People are often fascinated by what, and how I eat. They think that if you’re a baker, you spend all your time eating pastries. Which is like thinking that bartenders spend all their time drinking.
My not-so-secret strategy is that whenever I eat something, I want it to be the best of its genre. I don’t want or need a ton of cream or whatever; when I want a chocolate chip cookie, I want a really, really good chocolate chip cookie. If I eat a scoop of chocolate ice cream, it shouldn’t taste vaguely of chocolate. I want it to be full-on chocolate.
And when I eat chocolate tart, I just want the rich flavor of chocolate set atop a buttery shell. You can skip all the fanfare. A good chocolate tart doesn’t need to be fancy, but it needs to be deep, dark, and yes, somewhat decadent. I just put together a quick pâte brisée using a cup of flour (140g), a generous pinch of sugar, and a bit of salt. I rubbed in about 3 ounces (90g) butter until it was in little pieces, that added just enough ice water until it came together. (If you want a more specific recipe, try the excellent French tart dough.) I left the dough to rest a bit, then rolled it out and pre-baked it with beans that I keep on hand for baking tart doughs. Once baked, in went the filling.
This tart is a great combination of silky-smooth chocolate with a dense bite. The caramel gives it a chewy texture and the unsweetened chocolate counterbalances any sweetness. I add coffee since I like the extra jolt of flavor, but you can omit it, or perhaps play around with other flavors that you like with chocolate. I think orange juice, black tea, or even just ratcheting up the liquor (use some in place of some of the liquid) would give it a nice kick.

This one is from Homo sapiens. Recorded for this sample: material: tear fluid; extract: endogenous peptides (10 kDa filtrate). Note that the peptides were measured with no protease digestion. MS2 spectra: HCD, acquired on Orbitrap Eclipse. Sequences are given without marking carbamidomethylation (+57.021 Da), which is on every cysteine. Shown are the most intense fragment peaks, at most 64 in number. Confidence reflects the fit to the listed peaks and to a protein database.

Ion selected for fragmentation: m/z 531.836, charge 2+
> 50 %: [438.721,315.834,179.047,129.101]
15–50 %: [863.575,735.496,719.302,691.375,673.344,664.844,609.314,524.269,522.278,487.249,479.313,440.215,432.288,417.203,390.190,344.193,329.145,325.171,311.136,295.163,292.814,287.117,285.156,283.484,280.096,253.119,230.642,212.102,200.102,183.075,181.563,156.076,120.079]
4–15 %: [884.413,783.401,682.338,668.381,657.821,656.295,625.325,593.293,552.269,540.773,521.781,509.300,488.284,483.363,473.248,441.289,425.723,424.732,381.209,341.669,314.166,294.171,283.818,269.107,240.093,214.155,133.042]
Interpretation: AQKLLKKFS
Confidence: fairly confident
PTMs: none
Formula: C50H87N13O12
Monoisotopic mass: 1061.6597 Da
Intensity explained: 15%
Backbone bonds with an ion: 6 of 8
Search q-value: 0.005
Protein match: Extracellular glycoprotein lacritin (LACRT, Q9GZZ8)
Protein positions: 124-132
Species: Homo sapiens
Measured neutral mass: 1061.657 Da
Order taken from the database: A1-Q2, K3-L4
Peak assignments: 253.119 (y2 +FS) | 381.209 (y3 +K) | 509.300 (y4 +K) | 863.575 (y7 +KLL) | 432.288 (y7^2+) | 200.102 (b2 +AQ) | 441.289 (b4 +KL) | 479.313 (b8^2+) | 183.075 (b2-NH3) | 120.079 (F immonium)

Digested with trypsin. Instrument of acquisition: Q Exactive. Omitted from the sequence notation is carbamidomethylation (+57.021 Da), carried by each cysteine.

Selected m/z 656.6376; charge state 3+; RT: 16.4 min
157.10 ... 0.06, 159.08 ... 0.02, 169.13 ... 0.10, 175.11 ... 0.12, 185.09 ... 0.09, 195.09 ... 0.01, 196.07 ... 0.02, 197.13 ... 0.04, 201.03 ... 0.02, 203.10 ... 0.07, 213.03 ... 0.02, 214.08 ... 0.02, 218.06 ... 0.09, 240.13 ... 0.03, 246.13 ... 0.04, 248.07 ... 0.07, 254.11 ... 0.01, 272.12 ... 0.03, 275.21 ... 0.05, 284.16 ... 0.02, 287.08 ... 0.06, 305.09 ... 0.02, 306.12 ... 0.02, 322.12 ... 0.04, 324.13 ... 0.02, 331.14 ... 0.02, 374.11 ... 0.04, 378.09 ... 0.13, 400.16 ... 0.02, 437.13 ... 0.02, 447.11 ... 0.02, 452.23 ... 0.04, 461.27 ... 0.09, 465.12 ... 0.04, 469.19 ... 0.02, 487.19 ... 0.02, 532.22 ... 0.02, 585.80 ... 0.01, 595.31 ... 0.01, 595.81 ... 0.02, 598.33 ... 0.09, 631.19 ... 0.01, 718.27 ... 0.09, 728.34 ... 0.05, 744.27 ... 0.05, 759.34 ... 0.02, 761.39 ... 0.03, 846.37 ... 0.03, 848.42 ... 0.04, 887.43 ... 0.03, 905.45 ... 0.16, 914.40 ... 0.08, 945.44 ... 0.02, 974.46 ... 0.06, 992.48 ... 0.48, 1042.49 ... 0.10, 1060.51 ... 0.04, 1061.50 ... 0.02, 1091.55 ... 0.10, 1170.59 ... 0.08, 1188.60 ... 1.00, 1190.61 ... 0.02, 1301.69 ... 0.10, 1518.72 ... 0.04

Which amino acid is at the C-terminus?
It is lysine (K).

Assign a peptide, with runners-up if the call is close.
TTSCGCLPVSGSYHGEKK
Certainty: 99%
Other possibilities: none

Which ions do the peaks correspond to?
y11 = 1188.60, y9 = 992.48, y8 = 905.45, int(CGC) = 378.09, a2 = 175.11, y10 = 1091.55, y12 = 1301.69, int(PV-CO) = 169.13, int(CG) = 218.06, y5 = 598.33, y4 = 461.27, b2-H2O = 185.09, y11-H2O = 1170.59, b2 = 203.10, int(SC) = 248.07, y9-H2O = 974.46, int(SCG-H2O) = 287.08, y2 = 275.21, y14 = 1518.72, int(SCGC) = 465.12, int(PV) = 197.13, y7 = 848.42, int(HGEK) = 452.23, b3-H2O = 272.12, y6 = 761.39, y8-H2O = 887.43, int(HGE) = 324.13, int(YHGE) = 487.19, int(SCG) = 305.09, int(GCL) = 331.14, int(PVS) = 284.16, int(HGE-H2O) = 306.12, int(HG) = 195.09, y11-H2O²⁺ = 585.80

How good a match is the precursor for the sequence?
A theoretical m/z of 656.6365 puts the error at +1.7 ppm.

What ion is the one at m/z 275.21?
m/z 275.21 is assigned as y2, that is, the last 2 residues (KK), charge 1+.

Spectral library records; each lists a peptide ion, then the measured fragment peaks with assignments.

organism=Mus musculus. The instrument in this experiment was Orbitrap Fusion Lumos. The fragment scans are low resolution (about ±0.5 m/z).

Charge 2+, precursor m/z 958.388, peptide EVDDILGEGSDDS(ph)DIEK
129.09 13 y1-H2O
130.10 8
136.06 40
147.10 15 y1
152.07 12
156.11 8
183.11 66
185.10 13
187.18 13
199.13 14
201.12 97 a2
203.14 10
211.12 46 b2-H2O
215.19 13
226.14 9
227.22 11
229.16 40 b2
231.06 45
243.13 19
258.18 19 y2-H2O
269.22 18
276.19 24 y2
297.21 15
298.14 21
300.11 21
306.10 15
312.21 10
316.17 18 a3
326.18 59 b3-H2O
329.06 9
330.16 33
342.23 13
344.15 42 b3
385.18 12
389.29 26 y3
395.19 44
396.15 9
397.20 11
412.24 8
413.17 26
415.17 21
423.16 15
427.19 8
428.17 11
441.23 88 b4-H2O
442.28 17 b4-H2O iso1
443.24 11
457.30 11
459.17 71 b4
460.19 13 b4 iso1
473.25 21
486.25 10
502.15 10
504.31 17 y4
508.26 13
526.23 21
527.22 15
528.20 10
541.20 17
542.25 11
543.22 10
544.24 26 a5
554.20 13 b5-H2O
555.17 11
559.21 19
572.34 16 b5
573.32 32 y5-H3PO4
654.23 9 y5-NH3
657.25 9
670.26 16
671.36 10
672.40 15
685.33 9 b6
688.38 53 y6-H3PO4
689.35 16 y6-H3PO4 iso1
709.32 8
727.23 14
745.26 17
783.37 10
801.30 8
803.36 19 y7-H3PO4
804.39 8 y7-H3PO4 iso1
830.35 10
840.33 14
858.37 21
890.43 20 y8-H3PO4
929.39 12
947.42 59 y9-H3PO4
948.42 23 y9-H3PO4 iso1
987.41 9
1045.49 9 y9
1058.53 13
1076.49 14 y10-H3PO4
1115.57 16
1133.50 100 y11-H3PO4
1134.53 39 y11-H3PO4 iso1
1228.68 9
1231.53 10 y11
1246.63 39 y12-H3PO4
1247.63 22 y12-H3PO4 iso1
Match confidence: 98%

I served it plain, without whipped cream and without ice cream, just as is. French people are usually pretty good at telling you what they think – sometimes with brutal honestly – and I served it for dessert the other night and no one had anything but raves for this one. In fact, the best accolades it got was that it was even better the next day, for breakfast. Although I’ll admit, those were from me.
Eight to Tenservings
Unsweetened chocolate is often labeled as 99% or 100% cacao, or bitter (as opposed to bittersweet) chocolate and it’s easy to find at any supermarket in America. In France, it’s called pâte de cacao. (In Paris, you can find it at G. Detou, in bulk.) If it’s not possible to find it where you live, you could likely get away with just using 6 ounces (170 g) of the darkest bittersweet chocolate you can find.
For those new to making caramel, you can check out my post How to Make the Perfect Caramel, as well as 10 Tips for Making Caramel, to help you out and to advise with any precautions.
1 1/4cup (250g)sugar
6tablespoons (90ml)warm coffee
4ounces (115g)unsalted butter,cubed, at room temperature
pinchof sea salt
4ounces (115g)bittersweet or semisweet chocolate,chopped
2. Spread the sugar in an even layer in the bottom of a large, heavy-duty saucepan or Dutch oven. Cook the sugar over moderate heat until the edges liquefy and being to caramelize. Use a heatproof utensil to gently drag the liquefied sugar toward the center of the pan, encouraging the sugar to melt evenly.
3. Once the sugar is melted, it was caramelize rather quickly. When it starts to smoke, but before it burns, turn off the heat and stir in the coffee. (The mixture will bubble and seize a bit. Be sure to avert your face and you may wish to wear oven mitts.)
4. If the caramel has seized up in places, stir it gently over low heat until smooth. Then add the butter and salt, and stir until melted, then stir in both chocolates until smooth*.
5. Mix in the eggs, then the flour. Stir in the rum or vanilla extract.
6. Pour the mixture into the pre-baked tart shell, then bake for 15 to 20 minutes, just until the filling starts to rise and crack at the edges but the center is still jiggly. Do not overbake.
Remove from oven and let cool completely before slicing.
Storage: Tart will keep for up to three days at room temperature, well-wrapped.
Troubleshooting: If any bits of caramel remain after adding the butter, simply stir the mixture over very low heat until they’re all completely dissolved. If any stubborn little bits remain, you can strain the buttery caramel through a mesh sieve, before adding the chocolate.
*One reader noted that they felt the mixture was too hot to add the eggs right after the chocolate, but I didn’t have any trouble. If you wish, you may let the mixture cool down a bit before adding the eggs.